Best Discount Stock Brokers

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A broker gives you access to the markets for investing your money and growing your financial freedom.

discount brokersThis doesn’t mean you need to pay a broker high fees and commissions which cut into your earnings — especially in 2021 when almost all leading brokers offer free trading.

Platforms with free trading and no account minimums don’t always come with the full power of a traditional brokerage house.

But for most millennials just starting to invest, a free broker can provide just enough muscle.

7 Best Discount Brokers

Here are some of my favorite free and discount stock brokers, all of which have no-commission trades and no minimum account balances:

  1. Robinhood
  2. TradeStation
  3. TD Ameritrade
  4. Interactive Brokers
  5. E*Trade
  6. Fidelity
  7. Charles Schwab

1. Robinhood

Robinhood lets you make an unlimited number of stock, ETF, and even option trades — all commission free. Now you can even make free crypto trades, too.

Free trading is as good as it sounds. It means you can invest even more of your money into your future.

You can set up a Robinhood account for free, and you won’t have to maintain a minimum balance in order to invest. And, most users like Robinhood’s customer service and mobile app even though you can’t get free help over the phone.

How does Robinhood offer so much free of charge to its nearly 6 million users?

Primarily by earning interest on uninvested cash in users’ accounts. Robinhood also has a paid upgrade, Robinhood Gold, for more advanced investors, which generates some revenue.

Robinhood’s business model has put pressure on other brokers to offer free trades.

Pros

  • Solid app and site
  • Free stock share with new account
  • Commission-free trades
  • Fractional shares for investors with smaller account sizes

Cons

  • No retirement accounts such as Roth IRAs
  • No free phone customer service

To Learn More:

2. TradeStation

TradeStation is a direct access broker that got its start in the early 1980s as a service for investment bankers, institutional investors, and other serious traders.

These days, TradeStation attracts advanced and casual investors alike, because of its easy-to-use software, fast execution speeds, and advanced features that rival any of the other popular brokers.

They’ve also teamed up with TradingView, so that you can connect your account to the popular charting platform and execute trades right from there.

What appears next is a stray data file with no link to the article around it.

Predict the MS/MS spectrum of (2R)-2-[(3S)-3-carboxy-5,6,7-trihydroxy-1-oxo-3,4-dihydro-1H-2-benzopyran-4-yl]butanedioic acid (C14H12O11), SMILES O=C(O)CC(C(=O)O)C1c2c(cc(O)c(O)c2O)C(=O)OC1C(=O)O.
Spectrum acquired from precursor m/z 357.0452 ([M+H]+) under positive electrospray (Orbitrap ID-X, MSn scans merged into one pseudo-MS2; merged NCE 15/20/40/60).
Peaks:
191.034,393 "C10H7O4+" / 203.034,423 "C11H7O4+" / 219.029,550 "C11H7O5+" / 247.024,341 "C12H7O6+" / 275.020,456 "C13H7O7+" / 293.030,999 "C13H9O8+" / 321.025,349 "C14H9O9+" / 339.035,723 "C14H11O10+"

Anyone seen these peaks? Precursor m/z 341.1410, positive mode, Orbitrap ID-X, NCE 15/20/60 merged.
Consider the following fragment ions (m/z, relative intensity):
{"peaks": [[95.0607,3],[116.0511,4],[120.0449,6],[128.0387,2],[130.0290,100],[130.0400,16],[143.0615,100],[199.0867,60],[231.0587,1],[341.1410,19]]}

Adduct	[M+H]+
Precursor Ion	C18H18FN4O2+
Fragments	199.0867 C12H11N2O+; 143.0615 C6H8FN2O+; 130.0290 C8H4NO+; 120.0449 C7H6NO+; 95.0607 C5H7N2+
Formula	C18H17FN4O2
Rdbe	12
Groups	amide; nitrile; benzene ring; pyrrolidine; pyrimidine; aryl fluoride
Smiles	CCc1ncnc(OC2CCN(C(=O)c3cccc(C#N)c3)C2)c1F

TradeStation offers two pricing plans: TS Select and TS Go. TS Select has a minimum deposit of $2,000, while TS Go has no account minimum.

Both plans offer $0 commissions, but TS Go charges $10 per trade if you use their award-winning desktop platform. Instead, you’d be using a trimmed down mobile or web-based version. TS Select also has slightly lower fees for options and futures contracts.

Pros

  • Easy to use software available in web, desktop and mobile versions
  • Earn interest on your crypto investments – including 4% on U.S. Dollar Coin
  • Feature-rich for advanced traders, including a powerful screener and custom indicators
  • Full access to TradeStation’s educational resources, including paper trading accounts

Cons

  • Higher margin rates than competitors
  • No fractional trades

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3. TD Ameritrade

Let’s get this out of the way first: Charles Schwab is in the process of buying TD Ameritrade, which means any new Ameritrade account you open will eventually become a Schwab account.

But the firm still is accepting new clients and is a stand out in the business, so it’s still on this list.

Ameritrade resembles other traditional market leaders, such as Schwab and Fidelity, with its wide variety of securities and a robust array of educational and research tools.

But its thinkorswim platform is considered the gold-standard for many advanced traders. The platform is fully customizable – allowing everything from custom screeners and indicators, backtested strategies, to nearly algo trading.

Beginning investors, on the other hand, like Ameritrade’s educational resources, which include live seminars (online and in-person) along with detailed videos and even quizzes. It also offers paper-trading, so that you can learn the market before risking any actual cash.

As with Fidelity, expect to pay a 65-cent contract charge for options and a high fee for broker-assisted trades, though these policies will likely fall in line with Schwab’s price points after the acquisition is complete.

Pros

  • Good variety of securities
  • Top-notch educational tools for beginners
  • Great selection of low-cost mutual funds

Cons

  • High fees for broker-assisted trades
  • Firm and its accounts should soon be part of Schwab

To Learn More:

4. Interactive Brokers

Serious traders like Interactive Brokers because of its nearly unmatched variety of securities, which include foreign markets, commodities, margins, and futures.

In the fall of 2019, Interactive launched a new platform, IBKR Lite, for more casual investors looking for free and discounted trades.

The new platform delivers unlimited free trades of stocks and ETFs from domestic markets, along with a solid selection of commission free mutual funds.

While IBKR Lite does not have all the features of Interactive’s original platform, now known as IBKR Pro, the Lite platform performs respectably and offers a simple, streamlined approach for new investors who’d like to make regular ETF, stock, bond, options, or mutual fund trades.

And, Interactive has a solid robo-advising option with management fees as low as 0.08 percent for some of its 70 or so portfolio options.

Pros

  • Simple dashboard
  • Fractional shares available

Cons

  • Some educational tools cost extra
  • Inactivity fees (only if you upgrade to IBKR Pro)

To Learn More:

5. E*Trade

E*Trade has also joined the $0-per-trade club, eliminating its $6.95-per-trade fee in October of 2019.

This means E*Trade has become yet another option for free trading. But E*Trade stands out to me because of its options trading platform, Power E*Trade, which gets its power from the firm’s acquisition of OptionsHouse back in 2016.